Got a sweet tooth? Even if you don’t, sugar is a prevalent ingredient in so many areas of the kitchen, from cutting the bitterness of your coffee to adding necessary flavor to baked goods. While white sugar is perhaps the most popular iteration, there are actually a range of sugars that you can swap into recipes for different flavors (and functions!)
One type that’s a bit less common in pantries: demerara sugar. How is it different from other sugars? And what recipes does it complement best? Experts break down everything you need to know about this lesser-known sweetener.
Demerara sugar is a light brown, minimally processed cane sugar made from dehydrating sugar-cane syrup. “In the process, it preserves a small amount of natural molasses, giving it a toasty brown color and large grain texture and toffee/caramel flavor,” adds registered dietitian nutritionist Ginger Hultin, M.S., RDN, owner of ChampagneNutrition and author of the Meal Prep for Weight Loss 101 ebook.
And good news for experimental bakers: You can find demerara sugar at your local grocery store.
How demerara varies from other sugars.
Compared to white sugar, demerara is slightly less processed, and due to the nature of how it’s made, it also contains some molasses. “The molasses gives it trace amounts of vitamins and minerals and a slight toffee or caramel flavor,” notes registered dietitian Jenna Gorham, R.D., L.D.
However, in terms of the health differences between demerara and other sugars, the general consensus is that it’s no more or less good for you. “It’s important to remember that sugar in any form is still added sugar,” Gorham says. Notably, demerara and white sugar both have the same amount of calories and will cause a similar reaction when it comes to your glycemic index and blood sugar.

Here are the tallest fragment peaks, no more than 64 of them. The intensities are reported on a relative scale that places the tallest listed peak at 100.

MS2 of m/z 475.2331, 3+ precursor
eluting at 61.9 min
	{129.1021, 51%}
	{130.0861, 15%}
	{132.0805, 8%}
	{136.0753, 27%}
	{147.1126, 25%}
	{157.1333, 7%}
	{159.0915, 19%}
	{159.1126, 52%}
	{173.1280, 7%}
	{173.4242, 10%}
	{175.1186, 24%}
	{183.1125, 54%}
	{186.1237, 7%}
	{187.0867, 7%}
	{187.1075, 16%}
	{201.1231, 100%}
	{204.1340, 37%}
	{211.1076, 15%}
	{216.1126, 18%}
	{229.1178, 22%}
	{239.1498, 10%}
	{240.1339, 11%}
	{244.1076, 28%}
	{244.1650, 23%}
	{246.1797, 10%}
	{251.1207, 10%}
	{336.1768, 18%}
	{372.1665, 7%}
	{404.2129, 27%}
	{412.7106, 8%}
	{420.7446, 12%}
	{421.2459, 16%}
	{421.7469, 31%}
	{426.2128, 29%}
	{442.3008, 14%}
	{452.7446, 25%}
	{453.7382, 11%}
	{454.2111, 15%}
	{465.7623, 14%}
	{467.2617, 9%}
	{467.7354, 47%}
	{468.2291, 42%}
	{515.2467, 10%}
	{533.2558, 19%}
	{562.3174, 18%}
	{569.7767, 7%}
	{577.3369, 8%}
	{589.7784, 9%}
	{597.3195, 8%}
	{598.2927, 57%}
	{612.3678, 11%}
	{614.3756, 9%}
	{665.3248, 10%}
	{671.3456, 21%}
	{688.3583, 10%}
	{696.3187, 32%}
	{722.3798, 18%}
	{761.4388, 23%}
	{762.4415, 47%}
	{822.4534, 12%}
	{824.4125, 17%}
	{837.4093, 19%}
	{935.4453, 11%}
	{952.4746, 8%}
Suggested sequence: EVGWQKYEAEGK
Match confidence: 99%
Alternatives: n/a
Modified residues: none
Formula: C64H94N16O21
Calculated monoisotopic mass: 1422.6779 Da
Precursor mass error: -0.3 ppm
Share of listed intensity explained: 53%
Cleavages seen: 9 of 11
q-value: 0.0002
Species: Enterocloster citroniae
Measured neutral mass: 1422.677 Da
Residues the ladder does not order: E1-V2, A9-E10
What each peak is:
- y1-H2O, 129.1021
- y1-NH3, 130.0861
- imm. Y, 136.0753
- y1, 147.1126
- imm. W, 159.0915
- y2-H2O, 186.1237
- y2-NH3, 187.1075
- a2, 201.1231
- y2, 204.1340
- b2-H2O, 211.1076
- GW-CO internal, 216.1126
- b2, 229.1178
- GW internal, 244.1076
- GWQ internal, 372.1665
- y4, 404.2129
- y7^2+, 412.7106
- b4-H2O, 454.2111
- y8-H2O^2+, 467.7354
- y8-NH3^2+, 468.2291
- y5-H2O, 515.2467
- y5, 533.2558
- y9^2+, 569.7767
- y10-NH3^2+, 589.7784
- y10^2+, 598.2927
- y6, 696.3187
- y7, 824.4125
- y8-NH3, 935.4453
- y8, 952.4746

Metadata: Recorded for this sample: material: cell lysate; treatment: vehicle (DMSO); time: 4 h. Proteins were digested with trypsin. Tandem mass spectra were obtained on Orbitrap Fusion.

“It is recommended that Americans 2 years and older keep their intake of added sugars to less than 10% of their total daily calories,” notes Hultin of sugar in general. “Quantity and portions matter.”
It’s really in the texture that demerara differentiates itself as it is a larger-grain sugar than its counterparts. “In baking, you can use them all, but demerara is also more commonly used for a garnish because of its texture and large grain,” explains Hultin. Additionally, while white and brown sugar are softer, demerara is going to be a bit more coarse and better suited to sprinkle on top of recipes.
How to use demerara sugar.
As noted above, demerara sugar is particularly useful as a topping to baked goods due to its grainy texture, but the options don’t end there. “It can also be used in coffee or tea or in place of light brown sugar in any recipe,” adds Gorham. If you’re partial to a crunchier texture or a more buttery, robust flavor profile, demerara sugar may be a great choice for your recipe.
Looking to spice up your baking? Here are some of our favorite recipes featuring coconut sugar that could be swapped for a little demerara crunch:
Making a recipe that specifically calls for demerara sugar, but don’t have any on hand? You can use light brown sugar as a replacement. Likewise, if you’re out of brown sugar, you can swap in demerara without any significant impact on the end result (i.e., color or flavor).
“Consider light brown sugar as a substitute, or try turbinado or muscovado sugar, which have similar molasses flavoring and color,” adds Hultin. If you’re looking for that crunchy flavor to top your coffee with but are out of demerara, turbinado may be your best bet.
When it comes down to texture and flavor, demerara sugar is going to be a larger toffee-flavored option perfect for taking your baked goods to the next level with a light sprinkle overtop. Since it has a touch of molasses, it contains trace vitamins and minerals but not enough to make a meaningful contribution to the diet.
While demerara may have slightly more nutrients than other types of sugar, it’s important to be mindful of the quantity you’re consuming, in order to manage your blood sugar and overall health.
So, as with everything, enjoy your demerara in moderation—but it is an excellent way to diversify the flavor profile and texture of your baking.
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